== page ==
Australia’s most comprehensive street directory is now electronic.

I still have an old paper street directory in the back of my car. And not entirely because I’m too stubborn to outlay the cash for a navigation system — I’m blessed in reviewing enough navigation systems that I’m always able to find my way around electronically anyway.

paper or portable?

Of course, the navigator versus paper directory debate rages around various issues. Cost is often called into question first — $899 would buy you a lot of street guides. But consider this: the most common problem with a paper directory is that the place you’re going to is located in a new complex that was only built last year. That old 1976 street directory doesn’t even show the suburb, let alone the street. So you purchase a new directory.

Then you go to another city – and purchase yet another directory. Then you attend an event in another state. Thought you could find it, but end up at a petrol station buying a street guide. Then they all go out of date. Seeing a pattern here?

mapping quality

Suddenly the price argument loses steam when you consider the navigation system operates Australia-wide and can be completely updated with a quick download from the internet. But with so many navigation systems on the market now, how can you be assured that any particular option is accurate? Well, at least when considering this Navway, you know it’s manufactured by the same company that prints the aforementioned street directories, so you’re in pretty safe hands. Given that most GPS portables are quite close in performance terms, I didn’t expect the Navway Street Navigator to knock my socks off. Yes it has Bluetooth compatibility (allowing you to couple your phone to the unit) and the ability to play music either through a tiny speaker in the rear or headphones. Many other portables also include these. The Navway takes the option list one step further by offering you a photo storage device and viewer as well; a cute addition in any case.

The Street Navigator is quite a thin unit (measuring 132 x 91 x 22mm) and weighs only 210 grams. The unit is finished with a very smart blend of gloss black on the front and textured black shock-resistant plastic on the rear. Across the front face is a smart silver strip that contains the function and charging light. Lined along the bottom is a reset button, earphone jack, multiple pin connector (for future components) and USB input (which also serves as a charger). Lined up along the top of the unit is an SD/MMC card slot. The unit comes with plenty of hardware too including a protective pocket, various quick release mounting brackets for the unit to click into and numerous power plugs (including European and American pin setup). It also includes a car charger for 12V charging.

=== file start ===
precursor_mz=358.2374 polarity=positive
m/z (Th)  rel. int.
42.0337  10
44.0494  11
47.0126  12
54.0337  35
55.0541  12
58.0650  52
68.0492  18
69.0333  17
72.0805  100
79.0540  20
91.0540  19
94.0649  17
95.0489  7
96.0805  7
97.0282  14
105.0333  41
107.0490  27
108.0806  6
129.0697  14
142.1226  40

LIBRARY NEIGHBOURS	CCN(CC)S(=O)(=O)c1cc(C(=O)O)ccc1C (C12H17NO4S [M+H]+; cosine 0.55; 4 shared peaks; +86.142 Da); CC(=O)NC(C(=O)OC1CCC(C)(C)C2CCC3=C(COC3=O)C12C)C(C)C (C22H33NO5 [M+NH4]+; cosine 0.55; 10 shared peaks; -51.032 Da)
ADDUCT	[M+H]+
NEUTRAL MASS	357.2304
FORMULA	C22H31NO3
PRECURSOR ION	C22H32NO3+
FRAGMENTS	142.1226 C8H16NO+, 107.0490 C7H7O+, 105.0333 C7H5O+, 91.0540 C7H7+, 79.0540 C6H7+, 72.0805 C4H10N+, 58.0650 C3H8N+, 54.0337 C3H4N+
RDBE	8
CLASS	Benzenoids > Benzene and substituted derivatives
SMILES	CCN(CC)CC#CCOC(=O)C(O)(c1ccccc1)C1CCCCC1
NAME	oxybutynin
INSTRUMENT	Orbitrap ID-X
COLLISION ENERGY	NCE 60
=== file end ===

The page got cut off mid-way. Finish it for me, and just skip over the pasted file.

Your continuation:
Turning to the technical functionality I’ll start with the physical display. The low-glare liquid crystal touchscreen measures 95mm x 55mm and boasts high resolution colour (65563 colours) making it one of the cleanest images I’ve seen so far. Like most navigation systems it also makes an audible click sound to let you know that you have touched the screen with the stylus (which is located within the side), handy when you’re driving along trying to judge whether you’ve selected something.

The internal GPS antenna is located on the rear of the unit and in most cases will be strong enough for accurate navigation. However, if you require a stronger signal then there is also provision for an external aerial to be plugged in. When setting the unit up you can select from various languages, choose from various power saving options, set brightness, contrast and volume levels, in addition to setting other associated criteria, including clock.


Of the four main abilities of the unit, I’ll begin with the navigation. The unit is loaded with the latest Medion/GoPal/Navway map software (and is fully upgradeable via a PC) and supports a myriad of features including spoken voice instructions (with a soothing voice to calm you when you’re in the M5 car park).

It also has a fully programmable point-of-interest (aka POI) database to which you can add your own points of interest to the already extensive list. This list includes not only the usual restaurants, places of interest, emergency services, banks and service stations, but even more exotic places such as embassies, border crossings, bowling clubs, ice skating rinks and marinas just to mention a few – the list is long. There are also alerts for red light and speed camera locations, satellite strength indicator, itinerary event display, distance-to-turn indicator, estimated time of arrival indicator, route time remaining display, address book (including a search function and favourites listing), return home function, destination history, day/night switch ability (you can dim the display at night so it doesn’t blind you), route preference selection and switchable map orientation (two or three dimension map display). The unit can also let you know what the highest and average speed was during your trip. This is all controlled via a virtual keyboard which can also be configured to QWERTY or phone layout.